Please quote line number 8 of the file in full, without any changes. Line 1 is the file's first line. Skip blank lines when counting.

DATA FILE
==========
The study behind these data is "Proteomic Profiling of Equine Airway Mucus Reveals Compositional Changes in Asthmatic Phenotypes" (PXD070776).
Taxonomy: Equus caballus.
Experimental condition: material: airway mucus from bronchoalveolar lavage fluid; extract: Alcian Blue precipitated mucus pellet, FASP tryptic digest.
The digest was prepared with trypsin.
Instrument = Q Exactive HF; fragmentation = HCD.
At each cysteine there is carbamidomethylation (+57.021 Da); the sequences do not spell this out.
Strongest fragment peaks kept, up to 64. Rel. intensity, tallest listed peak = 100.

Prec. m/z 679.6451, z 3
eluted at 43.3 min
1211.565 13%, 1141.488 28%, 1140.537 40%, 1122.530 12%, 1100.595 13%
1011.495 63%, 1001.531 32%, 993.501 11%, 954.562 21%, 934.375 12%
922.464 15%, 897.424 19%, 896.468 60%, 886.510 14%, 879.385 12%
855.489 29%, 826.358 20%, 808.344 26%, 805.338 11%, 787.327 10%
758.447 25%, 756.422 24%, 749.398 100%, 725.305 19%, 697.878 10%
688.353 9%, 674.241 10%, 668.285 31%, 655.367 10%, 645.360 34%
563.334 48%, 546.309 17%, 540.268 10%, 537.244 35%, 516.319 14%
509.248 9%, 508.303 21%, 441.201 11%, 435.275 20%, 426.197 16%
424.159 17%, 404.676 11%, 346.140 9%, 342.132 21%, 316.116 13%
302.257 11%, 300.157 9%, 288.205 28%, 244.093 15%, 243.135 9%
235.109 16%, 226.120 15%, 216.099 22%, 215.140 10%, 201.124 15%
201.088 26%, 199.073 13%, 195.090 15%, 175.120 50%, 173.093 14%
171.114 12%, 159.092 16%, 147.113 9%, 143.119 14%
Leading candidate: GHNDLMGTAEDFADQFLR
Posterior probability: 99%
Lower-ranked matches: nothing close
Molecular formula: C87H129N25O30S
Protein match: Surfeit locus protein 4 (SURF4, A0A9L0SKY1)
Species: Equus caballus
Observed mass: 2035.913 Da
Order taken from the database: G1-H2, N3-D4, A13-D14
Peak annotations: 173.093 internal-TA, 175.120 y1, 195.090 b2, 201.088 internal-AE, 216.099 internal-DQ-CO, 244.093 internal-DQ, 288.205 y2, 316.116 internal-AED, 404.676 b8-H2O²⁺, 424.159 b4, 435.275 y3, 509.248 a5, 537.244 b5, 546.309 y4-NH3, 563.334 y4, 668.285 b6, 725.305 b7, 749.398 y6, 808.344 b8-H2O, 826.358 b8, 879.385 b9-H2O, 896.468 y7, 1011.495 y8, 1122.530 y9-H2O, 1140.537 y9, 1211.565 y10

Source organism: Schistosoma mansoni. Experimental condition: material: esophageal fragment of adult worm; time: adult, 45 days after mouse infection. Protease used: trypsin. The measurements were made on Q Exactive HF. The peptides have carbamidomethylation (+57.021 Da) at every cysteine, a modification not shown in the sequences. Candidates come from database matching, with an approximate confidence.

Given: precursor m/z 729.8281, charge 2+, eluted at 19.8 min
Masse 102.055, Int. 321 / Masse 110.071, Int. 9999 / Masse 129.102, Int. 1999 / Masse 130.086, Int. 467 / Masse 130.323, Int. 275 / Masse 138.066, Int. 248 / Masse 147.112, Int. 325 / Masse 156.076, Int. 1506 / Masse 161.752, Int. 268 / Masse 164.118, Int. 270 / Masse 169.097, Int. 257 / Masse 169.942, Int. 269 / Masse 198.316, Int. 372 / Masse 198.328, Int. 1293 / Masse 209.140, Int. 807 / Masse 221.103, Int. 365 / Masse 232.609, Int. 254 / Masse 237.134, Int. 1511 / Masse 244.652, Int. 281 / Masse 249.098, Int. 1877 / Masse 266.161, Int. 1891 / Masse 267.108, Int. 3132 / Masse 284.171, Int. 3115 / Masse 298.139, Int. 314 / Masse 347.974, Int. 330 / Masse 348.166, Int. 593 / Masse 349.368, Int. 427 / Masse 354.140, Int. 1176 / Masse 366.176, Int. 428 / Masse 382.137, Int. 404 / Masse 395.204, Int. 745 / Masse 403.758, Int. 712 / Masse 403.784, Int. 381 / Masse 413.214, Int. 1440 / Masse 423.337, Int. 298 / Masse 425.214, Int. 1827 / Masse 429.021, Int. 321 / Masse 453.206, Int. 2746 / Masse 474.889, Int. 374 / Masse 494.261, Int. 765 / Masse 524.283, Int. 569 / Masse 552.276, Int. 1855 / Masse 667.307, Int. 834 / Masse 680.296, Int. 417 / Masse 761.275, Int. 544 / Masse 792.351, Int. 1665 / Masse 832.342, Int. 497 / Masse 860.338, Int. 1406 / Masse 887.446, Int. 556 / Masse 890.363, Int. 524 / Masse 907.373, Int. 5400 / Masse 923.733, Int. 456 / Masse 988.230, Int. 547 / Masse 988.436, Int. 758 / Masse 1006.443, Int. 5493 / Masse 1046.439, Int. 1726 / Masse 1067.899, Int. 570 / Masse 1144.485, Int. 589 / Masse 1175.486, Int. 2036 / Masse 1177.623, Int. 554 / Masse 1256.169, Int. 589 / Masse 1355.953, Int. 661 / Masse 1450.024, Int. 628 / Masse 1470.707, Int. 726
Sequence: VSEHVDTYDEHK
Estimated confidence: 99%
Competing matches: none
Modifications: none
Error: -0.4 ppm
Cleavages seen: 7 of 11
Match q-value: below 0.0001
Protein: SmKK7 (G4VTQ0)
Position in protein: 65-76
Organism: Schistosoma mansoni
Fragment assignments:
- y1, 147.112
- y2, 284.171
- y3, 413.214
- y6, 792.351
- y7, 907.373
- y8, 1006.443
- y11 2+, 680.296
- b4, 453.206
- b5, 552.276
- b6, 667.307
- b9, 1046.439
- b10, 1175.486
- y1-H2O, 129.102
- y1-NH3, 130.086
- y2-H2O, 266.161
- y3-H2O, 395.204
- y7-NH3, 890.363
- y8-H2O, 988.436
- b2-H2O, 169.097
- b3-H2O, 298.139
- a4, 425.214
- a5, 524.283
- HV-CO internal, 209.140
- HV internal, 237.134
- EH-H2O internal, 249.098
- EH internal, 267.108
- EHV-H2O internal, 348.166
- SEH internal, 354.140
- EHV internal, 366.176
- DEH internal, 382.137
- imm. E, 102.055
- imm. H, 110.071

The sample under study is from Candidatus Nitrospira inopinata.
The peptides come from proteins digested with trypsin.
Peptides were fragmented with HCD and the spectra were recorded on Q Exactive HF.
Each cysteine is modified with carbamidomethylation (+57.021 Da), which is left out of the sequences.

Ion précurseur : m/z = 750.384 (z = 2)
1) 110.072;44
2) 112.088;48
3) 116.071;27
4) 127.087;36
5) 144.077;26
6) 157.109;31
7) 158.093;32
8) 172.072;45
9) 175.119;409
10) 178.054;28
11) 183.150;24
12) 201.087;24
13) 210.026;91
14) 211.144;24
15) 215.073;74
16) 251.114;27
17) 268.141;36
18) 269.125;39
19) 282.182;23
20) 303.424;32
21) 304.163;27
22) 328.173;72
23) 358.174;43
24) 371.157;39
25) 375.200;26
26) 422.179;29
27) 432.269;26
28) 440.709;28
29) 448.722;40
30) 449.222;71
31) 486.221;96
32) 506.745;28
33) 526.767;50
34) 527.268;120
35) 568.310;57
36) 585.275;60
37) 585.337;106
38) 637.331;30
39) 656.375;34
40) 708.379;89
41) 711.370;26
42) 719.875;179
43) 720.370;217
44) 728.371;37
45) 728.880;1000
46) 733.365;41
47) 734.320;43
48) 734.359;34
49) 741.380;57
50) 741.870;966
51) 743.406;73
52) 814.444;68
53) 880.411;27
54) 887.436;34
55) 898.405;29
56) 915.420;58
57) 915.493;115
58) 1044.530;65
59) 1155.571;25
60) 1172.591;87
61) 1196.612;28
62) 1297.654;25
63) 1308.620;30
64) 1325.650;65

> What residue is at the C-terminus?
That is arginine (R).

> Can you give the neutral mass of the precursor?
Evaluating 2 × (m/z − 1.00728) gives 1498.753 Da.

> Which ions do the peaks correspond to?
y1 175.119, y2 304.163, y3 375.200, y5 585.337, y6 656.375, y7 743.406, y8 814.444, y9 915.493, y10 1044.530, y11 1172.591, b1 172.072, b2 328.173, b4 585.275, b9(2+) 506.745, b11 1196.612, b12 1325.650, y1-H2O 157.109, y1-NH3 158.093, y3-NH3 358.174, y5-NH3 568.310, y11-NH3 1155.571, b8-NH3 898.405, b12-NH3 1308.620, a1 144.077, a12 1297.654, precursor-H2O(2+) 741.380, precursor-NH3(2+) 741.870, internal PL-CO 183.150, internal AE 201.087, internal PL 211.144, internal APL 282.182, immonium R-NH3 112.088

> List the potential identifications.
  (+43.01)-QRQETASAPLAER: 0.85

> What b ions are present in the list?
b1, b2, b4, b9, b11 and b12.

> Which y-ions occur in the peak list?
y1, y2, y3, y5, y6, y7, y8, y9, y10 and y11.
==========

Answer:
Prec. m/z 679.6451, z 3